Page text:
album review

Carly Rae Jepsen’s New Album Dedicated Proves the Emotion Hype Wasn’t a Fluke

Dedicated is both stranger and freer than the last record, but it also feels more confident and considered. Photo: Mark Sagliocco/Getty Images

Why didn’t Emotion blow up, commercially? Canadian singer-songwriter Carly Rae Jepsen’s 2015 sophomore album stalled out at No. 16 on the Billboard album charts but thrived on prestige media year-end lists, sparking odd conversations in the process. Fans swore the public was just late to the party. Anti-pop cranks delighted, suggesting that Emotion was an Emperor Has No Clothes moment for “poptimists” overly eager to anoint a new diva, whether the public cared or not. The discourse was goofy. When you suggest that an artist is being foisted on the public by music nerds and critics, often you’re really communicating who you heed when you look for new music. This says nothing of who is actually listening to the music. In order to pawn Carly Rae Jepsen off as a “critical darling” who lacks a base outside of hip tastemaker spheres, you have to ignore a lot of voices — particularly those of women, people of color, and LGBTQ fans who have been vocal supporters of Emotion, 2012’s Kiss, and the singles and EPs released in between.

Truthfully, Emotion was top heavy. The back end slips into a succession of lightweight, mid-tempo dance pop confections like “When I Needed You,” “I Didn’t Just Come Here to Dance,” “Your Type,” and “LA Hallucinations,” songs that didn’t ask a whole lot of Jepsen as a vocalist, that seemed duller in the wake of Taylor Swift’s 1989, where songs like “Style” and “Out of the Woods” scooped Emotion’s sleek retro style a year prior (although you could argue that Carly is on the shortlist of singers whose work inspired Swift’s shift in sound). Pop’s not a meritocracy, as much as it strives to broadcast the appearance of it. Decent records fly under the radar all the time. Terrible ones do mammoth numbers every month. Looking for rhyme or reason in that is chasing shadows sometimes. The charts don’t have to make sense.

Carly Rae Jepsen isn’t a flash in the pan or a hip music nerd talking point or a knight or what have you. She’s a singer-songwriter in the traditional sense, gifted, workmanlike, and privy to the peaks and valleys that come with cultivating a career. She didn’t rush into a new era after wrapping the touring engagements for Emotion. She hung back and plotted. This week’s new album, Dedicated, is a product of hard work and fierce deliberations. Jepsen told GQ the track list was hashed out in part in a listening session at her home where friends lobbied for songs through votes and debates. It’s worth the fuss. Dedicated is both stranger and freer than the last record, but it also feels more confident and considered.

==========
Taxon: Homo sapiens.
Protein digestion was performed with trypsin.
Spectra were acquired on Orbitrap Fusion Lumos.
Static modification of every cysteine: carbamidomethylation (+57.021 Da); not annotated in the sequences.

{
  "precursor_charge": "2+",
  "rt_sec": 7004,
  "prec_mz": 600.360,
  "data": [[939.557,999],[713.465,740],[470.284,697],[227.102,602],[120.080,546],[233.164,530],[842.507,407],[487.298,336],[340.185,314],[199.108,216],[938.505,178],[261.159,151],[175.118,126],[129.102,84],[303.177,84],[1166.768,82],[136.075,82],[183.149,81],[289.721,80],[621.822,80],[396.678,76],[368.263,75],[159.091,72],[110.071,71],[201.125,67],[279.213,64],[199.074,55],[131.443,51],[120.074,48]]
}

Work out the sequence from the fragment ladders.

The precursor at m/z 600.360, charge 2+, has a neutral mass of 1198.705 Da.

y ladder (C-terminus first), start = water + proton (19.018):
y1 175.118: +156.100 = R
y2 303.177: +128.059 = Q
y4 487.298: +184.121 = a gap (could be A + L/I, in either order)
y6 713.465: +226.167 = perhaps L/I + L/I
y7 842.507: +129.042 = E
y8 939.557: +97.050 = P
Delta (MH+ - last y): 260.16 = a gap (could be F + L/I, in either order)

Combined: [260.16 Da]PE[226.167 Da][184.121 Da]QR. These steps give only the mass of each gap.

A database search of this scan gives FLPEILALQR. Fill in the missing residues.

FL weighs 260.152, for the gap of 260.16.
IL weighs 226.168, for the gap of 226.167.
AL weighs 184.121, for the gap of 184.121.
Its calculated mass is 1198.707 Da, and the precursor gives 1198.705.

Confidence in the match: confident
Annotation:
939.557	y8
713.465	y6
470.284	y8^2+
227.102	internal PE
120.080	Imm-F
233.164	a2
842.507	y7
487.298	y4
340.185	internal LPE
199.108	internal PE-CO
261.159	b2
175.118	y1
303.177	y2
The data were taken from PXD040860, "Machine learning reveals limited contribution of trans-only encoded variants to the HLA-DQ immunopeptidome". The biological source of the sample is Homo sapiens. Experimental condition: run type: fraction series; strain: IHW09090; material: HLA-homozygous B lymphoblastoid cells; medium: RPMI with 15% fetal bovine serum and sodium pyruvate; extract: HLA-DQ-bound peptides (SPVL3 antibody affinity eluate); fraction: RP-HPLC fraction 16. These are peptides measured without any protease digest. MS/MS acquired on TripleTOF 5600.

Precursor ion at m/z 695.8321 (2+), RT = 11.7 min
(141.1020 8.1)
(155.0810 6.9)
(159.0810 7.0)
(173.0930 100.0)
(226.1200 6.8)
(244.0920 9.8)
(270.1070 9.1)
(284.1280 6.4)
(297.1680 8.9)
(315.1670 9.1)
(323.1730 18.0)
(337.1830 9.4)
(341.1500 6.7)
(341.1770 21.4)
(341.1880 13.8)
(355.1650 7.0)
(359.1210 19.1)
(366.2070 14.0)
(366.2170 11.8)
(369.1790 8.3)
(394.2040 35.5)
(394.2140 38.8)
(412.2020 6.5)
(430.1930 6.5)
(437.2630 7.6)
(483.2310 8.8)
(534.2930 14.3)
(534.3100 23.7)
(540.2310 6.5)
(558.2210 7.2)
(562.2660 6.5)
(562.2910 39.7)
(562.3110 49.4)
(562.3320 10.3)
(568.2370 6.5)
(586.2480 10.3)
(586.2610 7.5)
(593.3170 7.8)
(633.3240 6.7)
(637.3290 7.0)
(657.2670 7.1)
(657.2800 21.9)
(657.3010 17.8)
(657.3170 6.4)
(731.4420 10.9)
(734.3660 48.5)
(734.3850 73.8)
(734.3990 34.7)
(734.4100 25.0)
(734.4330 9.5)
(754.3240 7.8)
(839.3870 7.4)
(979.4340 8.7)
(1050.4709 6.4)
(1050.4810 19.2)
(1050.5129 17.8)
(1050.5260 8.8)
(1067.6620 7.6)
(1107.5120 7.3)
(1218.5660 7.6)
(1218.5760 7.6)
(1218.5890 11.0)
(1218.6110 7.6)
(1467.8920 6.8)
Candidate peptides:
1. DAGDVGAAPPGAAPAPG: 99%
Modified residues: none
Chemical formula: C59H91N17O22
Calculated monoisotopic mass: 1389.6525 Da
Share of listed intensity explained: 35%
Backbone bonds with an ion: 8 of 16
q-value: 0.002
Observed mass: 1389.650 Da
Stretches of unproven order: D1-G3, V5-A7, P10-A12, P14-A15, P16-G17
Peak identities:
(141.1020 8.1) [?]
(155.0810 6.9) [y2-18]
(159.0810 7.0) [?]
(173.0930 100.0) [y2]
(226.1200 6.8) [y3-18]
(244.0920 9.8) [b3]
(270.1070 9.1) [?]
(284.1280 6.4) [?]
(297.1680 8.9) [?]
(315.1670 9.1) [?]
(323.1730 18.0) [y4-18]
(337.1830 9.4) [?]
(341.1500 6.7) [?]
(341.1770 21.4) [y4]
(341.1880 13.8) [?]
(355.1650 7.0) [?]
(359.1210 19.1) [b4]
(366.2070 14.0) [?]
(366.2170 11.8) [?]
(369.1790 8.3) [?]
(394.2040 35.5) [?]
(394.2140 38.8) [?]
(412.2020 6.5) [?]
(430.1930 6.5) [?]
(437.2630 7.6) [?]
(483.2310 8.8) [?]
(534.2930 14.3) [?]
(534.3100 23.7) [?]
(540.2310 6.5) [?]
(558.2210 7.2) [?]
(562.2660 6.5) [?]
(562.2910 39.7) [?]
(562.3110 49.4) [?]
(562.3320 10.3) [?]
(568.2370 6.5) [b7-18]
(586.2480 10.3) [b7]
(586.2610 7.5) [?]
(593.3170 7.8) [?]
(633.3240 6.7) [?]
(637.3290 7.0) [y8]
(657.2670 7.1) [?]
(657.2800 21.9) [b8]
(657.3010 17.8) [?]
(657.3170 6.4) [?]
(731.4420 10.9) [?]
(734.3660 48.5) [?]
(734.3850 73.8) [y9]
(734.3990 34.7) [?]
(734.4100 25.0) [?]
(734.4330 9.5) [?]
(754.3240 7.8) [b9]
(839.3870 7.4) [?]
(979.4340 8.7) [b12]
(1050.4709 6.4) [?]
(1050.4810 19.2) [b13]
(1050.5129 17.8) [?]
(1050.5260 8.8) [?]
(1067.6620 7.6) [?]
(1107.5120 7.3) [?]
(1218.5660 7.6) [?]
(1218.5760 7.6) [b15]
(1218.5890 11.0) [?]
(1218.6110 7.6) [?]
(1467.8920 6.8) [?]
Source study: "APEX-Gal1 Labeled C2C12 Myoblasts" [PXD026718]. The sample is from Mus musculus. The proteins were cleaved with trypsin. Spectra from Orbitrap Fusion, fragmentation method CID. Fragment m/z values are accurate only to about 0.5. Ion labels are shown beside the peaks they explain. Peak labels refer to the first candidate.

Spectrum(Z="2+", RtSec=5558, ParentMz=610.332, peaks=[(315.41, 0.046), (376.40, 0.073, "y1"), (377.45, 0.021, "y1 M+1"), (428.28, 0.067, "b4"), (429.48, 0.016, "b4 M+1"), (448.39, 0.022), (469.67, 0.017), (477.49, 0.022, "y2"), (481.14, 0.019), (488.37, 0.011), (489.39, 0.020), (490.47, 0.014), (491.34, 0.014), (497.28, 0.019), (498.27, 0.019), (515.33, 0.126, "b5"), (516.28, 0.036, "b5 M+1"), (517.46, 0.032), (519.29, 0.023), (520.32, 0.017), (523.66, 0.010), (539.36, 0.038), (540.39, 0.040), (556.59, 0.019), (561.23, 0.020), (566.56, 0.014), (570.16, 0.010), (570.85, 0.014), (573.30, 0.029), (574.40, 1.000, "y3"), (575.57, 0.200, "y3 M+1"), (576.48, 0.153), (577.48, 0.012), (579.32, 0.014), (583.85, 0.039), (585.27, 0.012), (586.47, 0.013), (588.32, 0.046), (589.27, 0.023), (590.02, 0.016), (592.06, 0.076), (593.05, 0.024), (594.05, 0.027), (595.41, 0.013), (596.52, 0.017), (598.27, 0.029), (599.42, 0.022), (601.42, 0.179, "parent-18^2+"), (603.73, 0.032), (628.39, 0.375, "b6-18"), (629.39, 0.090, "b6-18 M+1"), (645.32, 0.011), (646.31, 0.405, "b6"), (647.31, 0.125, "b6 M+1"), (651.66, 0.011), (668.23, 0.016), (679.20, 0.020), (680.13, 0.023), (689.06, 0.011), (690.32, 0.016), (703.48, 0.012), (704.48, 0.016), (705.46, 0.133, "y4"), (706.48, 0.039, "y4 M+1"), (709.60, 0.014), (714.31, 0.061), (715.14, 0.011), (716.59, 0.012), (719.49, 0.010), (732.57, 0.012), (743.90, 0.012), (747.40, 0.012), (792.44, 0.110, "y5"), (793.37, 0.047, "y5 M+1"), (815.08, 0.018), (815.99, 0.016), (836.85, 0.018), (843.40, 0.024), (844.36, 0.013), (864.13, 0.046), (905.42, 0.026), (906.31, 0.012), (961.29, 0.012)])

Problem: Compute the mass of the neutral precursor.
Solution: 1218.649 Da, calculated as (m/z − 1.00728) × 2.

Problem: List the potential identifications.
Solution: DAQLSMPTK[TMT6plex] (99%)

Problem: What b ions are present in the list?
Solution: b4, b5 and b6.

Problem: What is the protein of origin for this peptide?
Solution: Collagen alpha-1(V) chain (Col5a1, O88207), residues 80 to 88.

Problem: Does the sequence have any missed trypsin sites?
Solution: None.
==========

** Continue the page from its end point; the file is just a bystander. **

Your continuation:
Dedicated delivers on Jepsen’s promise of an “understated disco” record and gets a surprising amount of wiggle room out of the concept. There are Moroder-esque electro tunes, tracks indebted to the ’90s Max Martin school of Swedish pure pop, Balearic bops, and more. The methodical synth figure of “Too Much” evokes Swedish synthpop outliers the Knife’s “Heartbeats.” “Automatically in Love” marries church chords and sultry swing, like Demi Lovato’s “Sorry Not Sorry.” “I’ll Be Your Girl” mixes waltz-timed reggae and psych rock. “Want You in My Room” is jangly guitar pop. “Everything He Needs” struts to a chorus on loan from Harry Nilsson’s Popeye soundtrack. The production is restless and intriguing, even in the slower, simpler songs, where funky guitar licks and crisp drum sounds keep Jepsen from settling into a rut.

Carly’s pushing herself too. She’s more of a presence here than on Emotion, which sometimes buried her in the mix. Her breathy vocal for “Julien” underscores the lust in the lyric. “Want You in My Room” uses stacked harmonies and coy raps to effect the same mood. “Feels Right” trades soaring high notes with Electric Guest singer Asa Taccone. Jepsen’s voice still runs a little wispy, though, and sometimes in the wrong spots. It’s not the best match for the simmering resentment of “Right Words Wrong Time,” and it blurs the words in the closer “Real Love.” Misjudgments are scant, though. Dedicated is the work of a creator in progress, of an artisan sharpening her tools and fine tuning her attack. It can only get better from here.

Carly Rae Jepsen’s Dedicated Is Even Better Than Emotion